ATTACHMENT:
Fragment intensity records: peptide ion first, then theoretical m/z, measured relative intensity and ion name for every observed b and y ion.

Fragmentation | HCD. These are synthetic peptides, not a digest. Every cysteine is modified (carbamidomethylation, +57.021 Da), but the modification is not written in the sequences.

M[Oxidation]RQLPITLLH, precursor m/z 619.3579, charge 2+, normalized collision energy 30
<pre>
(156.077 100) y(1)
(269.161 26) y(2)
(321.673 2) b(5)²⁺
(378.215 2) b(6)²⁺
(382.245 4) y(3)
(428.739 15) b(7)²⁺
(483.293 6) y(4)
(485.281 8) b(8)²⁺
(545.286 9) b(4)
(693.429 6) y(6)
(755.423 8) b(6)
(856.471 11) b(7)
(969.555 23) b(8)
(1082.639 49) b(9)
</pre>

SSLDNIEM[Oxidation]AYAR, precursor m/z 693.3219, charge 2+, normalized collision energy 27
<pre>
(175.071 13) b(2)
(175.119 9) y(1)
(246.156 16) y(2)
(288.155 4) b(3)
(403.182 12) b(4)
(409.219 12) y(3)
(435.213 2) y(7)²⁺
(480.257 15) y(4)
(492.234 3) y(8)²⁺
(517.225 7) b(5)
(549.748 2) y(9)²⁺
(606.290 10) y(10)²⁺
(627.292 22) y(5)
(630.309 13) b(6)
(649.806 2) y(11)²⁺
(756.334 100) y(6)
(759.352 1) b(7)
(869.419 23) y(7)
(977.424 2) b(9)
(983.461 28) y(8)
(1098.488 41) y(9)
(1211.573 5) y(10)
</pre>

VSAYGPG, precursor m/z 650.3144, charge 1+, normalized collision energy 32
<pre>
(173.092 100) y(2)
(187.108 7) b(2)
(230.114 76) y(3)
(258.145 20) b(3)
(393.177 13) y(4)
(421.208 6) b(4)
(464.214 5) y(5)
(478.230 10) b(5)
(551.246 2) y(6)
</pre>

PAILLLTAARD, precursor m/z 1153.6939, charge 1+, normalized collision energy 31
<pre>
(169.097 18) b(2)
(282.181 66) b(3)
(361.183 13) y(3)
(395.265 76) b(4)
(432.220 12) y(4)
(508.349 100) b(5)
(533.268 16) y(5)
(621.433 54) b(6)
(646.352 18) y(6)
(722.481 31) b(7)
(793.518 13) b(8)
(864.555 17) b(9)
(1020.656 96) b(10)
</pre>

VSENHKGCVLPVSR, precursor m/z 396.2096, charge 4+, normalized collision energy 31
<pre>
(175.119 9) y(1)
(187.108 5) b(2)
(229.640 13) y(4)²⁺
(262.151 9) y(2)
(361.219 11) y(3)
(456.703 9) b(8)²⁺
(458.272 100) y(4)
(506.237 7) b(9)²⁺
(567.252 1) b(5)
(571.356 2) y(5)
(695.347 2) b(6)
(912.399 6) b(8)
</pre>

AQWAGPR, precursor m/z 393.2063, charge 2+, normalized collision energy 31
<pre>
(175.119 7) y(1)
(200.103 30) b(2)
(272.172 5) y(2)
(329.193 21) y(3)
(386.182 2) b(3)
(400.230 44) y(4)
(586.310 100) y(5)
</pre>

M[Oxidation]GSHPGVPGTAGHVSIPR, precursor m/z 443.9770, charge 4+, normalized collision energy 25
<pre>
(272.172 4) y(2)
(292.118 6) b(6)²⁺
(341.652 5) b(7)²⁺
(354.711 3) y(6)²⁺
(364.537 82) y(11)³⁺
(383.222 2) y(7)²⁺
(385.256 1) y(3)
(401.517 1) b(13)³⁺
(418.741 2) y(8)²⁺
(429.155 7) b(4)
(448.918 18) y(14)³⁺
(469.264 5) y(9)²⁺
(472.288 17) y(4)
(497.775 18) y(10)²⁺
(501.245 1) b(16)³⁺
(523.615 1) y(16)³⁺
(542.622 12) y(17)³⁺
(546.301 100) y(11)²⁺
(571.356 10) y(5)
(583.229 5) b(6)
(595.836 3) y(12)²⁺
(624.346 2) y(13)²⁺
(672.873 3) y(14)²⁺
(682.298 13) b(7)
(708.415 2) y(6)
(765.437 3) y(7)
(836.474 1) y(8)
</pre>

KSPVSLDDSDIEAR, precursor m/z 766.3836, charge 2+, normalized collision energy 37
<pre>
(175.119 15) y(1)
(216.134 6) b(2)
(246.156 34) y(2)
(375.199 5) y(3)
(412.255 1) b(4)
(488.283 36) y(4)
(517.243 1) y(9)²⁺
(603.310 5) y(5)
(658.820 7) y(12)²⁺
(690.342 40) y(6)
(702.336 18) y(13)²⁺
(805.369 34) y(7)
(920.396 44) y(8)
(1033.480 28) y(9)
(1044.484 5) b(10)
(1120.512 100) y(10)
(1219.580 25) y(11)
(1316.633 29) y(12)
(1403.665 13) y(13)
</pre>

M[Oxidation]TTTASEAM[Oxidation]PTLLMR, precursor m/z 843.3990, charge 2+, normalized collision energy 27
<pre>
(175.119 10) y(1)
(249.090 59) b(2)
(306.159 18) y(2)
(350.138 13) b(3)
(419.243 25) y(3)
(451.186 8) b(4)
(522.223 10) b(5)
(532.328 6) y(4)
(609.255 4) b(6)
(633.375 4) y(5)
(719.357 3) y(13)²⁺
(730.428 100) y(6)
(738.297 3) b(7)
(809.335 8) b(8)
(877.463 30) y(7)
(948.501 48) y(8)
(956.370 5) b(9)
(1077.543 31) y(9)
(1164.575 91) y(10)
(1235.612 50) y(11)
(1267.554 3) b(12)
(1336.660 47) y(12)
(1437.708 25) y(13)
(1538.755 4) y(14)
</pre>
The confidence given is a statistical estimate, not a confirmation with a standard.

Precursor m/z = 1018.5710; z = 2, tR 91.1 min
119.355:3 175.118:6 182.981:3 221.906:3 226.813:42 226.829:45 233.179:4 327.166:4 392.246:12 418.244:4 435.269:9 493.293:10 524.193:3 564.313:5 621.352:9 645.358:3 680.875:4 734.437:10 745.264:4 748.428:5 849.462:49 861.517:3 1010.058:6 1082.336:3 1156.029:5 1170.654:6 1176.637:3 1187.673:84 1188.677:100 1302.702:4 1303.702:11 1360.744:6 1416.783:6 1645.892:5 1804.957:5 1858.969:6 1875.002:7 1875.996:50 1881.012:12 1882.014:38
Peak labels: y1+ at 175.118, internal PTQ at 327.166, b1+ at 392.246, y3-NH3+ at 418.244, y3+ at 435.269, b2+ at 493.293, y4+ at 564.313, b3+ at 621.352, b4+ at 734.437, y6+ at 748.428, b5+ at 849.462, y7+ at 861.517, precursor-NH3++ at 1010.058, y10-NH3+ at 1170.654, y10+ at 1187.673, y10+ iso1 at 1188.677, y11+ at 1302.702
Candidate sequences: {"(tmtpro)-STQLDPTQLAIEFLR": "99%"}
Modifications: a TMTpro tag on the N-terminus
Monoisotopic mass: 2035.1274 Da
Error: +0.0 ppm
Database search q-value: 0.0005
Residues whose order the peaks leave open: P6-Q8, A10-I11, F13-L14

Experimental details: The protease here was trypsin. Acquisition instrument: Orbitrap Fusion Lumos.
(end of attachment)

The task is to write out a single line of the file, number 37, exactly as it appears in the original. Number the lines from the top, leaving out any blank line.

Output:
(756.334 100) y(6)